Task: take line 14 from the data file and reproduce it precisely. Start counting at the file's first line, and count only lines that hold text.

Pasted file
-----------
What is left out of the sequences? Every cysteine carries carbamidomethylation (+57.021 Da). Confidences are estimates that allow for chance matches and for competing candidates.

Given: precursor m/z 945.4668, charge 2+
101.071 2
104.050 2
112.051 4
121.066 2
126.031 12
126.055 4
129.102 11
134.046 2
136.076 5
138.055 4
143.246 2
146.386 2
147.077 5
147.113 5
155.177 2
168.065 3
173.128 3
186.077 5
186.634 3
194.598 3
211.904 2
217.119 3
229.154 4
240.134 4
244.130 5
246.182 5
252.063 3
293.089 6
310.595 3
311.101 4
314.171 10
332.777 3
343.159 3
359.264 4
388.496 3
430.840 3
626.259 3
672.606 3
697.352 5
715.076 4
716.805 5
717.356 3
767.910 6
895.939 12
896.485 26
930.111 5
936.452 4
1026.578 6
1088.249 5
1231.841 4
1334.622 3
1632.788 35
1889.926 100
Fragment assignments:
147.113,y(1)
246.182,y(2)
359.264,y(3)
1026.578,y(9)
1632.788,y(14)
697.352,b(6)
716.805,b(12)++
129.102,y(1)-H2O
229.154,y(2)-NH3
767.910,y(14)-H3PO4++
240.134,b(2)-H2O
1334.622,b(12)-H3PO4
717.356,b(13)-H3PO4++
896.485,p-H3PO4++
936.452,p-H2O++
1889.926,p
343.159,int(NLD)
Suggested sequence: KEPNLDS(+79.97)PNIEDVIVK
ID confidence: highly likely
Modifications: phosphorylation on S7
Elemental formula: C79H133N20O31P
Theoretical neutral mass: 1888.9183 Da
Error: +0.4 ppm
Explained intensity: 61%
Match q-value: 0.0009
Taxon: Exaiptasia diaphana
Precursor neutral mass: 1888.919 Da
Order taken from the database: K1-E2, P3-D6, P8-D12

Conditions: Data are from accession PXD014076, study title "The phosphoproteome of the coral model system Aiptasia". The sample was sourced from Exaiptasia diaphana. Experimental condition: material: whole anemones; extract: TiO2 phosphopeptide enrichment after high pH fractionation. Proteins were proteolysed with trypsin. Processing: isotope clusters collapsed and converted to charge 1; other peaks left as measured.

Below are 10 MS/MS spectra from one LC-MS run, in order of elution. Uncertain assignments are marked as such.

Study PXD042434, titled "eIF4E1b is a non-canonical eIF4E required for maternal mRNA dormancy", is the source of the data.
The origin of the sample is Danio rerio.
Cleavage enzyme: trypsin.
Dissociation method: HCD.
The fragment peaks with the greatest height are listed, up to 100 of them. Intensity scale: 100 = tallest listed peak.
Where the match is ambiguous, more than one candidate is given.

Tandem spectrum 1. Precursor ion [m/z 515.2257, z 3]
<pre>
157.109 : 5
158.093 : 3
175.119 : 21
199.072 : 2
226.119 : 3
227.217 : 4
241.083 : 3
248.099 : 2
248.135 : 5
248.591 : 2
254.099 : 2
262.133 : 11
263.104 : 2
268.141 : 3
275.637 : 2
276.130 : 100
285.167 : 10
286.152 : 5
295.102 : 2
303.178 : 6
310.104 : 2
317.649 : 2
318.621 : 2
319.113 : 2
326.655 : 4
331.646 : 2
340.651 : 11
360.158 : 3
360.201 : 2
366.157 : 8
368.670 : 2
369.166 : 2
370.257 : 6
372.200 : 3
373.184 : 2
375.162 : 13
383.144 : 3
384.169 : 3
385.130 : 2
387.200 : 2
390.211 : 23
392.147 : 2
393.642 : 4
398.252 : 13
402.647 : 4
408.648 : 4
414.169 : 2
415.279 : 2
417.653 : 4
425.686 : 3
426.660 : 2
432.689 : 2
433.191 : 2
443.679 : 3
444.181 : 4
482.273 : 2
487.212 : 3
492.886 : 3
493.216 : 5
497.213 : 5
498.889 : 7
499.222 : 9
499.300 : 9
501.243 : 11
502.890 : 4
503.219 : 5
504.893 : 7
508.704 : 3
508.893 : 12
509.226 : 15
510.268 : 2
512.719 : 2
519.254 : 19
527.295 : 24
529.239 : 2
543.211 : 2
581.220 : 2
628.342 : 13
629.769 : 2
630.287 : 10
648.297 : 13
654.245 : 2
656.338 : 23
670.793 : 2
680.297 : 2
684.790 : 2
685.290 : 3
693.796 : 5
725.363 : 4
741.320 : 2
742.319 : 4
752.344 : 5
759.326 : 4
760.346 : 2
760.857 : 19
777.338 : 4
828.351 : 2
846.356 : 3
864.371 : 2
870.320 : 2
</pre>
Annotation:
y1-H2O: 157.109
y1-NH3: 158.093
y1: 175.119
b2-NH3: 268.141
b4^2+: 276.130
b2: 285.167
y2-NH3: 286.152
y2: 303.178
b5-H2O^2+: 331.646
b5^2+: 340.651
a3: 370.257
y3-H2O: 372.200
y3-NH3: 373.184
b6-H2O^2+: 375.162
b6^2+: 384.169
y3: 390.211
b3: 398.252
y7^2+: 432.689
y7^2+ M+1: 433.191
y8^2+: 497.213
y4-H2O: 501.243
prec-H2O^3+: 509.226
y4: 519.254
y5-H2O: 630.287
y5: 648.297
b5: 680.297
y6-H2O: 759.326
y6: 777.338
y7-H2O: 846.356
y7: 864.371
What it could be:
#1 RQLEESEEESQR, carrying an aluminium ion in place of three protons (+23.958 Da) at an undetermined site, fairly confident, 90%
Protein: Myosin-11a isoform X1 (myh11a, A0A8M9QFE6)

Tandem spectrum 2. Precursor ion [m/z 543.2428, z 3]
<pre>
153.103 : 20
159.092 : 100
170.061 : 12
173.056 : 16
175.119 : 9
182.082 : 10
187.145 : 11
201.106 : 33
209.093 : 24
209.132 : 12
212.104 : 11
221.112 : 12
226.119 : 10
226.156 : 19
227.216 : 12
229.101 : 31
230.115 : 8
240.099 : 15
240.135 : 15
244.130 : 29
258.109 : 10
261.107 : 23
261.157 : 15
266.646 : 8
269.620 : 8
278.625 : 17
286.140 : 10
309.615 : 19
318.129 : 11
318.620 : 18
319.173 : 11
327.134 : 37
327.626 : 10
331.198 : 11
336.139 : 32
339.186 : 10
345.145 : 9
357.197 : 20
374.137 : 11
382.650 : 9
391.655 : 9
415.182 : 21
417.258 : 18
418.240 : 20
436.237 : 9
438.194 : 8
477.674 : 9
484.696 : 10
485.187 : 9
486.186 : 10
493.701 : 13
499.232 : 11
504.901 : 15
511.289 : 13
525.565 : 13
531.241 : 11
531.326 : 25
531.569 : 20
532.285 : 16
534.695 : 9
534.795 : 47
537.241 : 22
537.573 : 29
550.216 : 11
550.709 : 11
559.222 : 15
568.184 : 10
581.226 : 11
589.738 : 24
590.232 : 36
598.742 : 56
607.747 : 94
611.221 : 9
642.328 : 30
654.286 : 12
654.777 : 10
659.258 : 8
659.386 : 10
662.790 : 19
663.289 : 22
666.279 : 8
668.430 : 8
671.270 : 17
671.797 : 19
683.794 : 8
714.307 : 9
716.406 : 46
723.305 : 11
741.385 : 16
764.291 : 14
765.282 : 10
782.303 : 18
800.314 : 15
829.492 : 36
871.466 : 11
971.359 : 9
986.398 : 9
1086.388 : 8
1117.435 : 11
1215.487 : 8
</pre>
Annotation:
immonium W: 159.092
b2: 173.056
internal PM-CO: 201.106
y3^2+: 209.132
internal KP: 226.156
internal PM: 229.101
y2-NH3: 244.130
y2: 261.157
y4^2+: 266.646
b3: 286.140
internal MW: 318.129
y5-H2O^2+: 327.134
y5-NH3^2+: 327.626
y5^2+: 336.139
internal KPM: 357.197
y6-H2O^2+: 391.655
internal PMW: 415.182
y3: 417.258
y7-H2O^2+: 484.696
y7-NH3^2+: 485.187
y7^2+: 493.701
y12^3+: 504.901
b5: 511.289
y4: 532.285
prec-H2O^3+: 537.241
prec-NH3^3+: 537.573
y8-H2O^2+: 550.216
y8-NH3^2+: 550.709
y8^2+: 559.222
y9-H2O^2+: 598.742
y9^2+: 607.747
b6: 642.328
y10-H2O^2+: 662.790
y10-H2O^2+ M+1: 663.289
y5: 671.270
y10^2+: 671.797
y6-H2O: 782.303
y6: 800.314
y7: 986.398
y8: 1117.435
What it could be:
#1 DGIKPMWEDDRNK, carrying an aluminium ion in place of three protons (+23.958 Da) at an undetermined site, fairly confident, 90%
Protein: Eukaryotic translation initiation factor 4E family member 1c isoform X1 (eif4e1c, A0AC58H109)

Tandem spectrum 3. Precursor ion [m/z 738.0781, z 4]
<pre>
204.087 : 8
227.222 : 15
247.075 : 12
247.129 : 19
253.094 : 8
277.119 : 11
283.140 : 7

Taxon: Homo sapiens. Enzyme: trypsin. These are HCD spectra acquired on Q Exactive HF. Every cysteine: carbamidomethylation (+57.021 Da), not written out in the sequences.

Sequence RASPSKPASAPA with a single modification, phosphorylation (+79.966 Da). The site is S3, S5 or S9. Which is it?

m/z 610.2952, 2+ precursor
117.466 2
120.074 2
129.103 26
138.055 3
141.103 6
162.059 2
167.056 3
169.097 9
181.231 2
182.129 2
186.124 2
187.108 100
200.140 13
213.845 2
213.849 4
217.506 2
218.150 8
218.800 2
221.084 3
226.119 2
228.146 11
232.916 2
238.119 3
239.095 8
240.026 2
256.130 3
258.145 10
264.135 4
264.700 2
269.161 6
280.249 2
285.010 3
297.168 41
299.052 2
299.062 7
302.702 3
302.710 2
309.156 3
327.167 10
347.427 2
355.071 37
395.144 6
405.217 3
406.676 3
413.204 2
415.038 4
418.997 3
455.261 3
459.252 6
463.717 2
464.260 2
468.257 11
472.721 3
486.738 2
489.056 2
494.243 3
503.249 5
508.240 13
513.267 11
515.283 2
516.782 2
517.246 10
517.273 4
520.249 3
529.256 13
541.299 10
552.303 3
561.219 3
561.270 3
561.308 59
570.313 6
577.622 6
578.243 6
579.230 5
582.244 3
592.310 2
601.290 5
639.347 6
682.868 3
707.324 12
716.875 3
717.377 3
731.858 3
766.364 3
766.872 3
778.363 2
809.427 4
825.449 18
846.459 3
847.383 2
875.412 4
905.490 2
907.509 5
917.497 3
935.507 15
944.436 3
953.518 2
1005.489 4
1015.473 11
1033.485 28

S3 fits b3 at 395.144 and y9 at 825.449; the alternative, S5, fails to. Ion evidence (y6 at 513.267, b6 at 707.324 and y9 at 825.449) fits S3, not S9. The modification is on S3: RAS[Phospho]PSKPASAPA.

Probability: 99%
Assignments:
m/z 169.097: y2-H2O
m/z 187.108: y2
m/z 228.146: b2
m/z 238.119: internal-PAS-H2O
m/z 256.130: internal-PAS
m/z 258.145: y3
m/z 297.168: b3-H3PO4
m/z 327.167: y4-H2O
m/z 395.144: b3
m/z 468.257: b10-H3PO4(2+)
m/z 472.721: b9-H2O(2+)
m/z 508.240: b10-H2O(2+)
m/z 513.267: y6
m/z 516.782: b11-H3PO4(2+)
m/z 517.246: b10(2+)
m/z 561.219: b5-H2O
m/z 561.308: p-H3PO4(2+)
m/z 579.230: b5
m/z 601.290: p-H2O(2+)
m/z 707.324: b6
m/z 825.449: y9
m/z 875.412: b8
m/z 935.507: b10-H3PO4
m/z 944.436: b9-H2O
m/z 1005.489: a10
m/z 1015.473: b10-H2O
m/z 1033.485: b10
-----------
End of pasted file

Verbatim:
146.386 2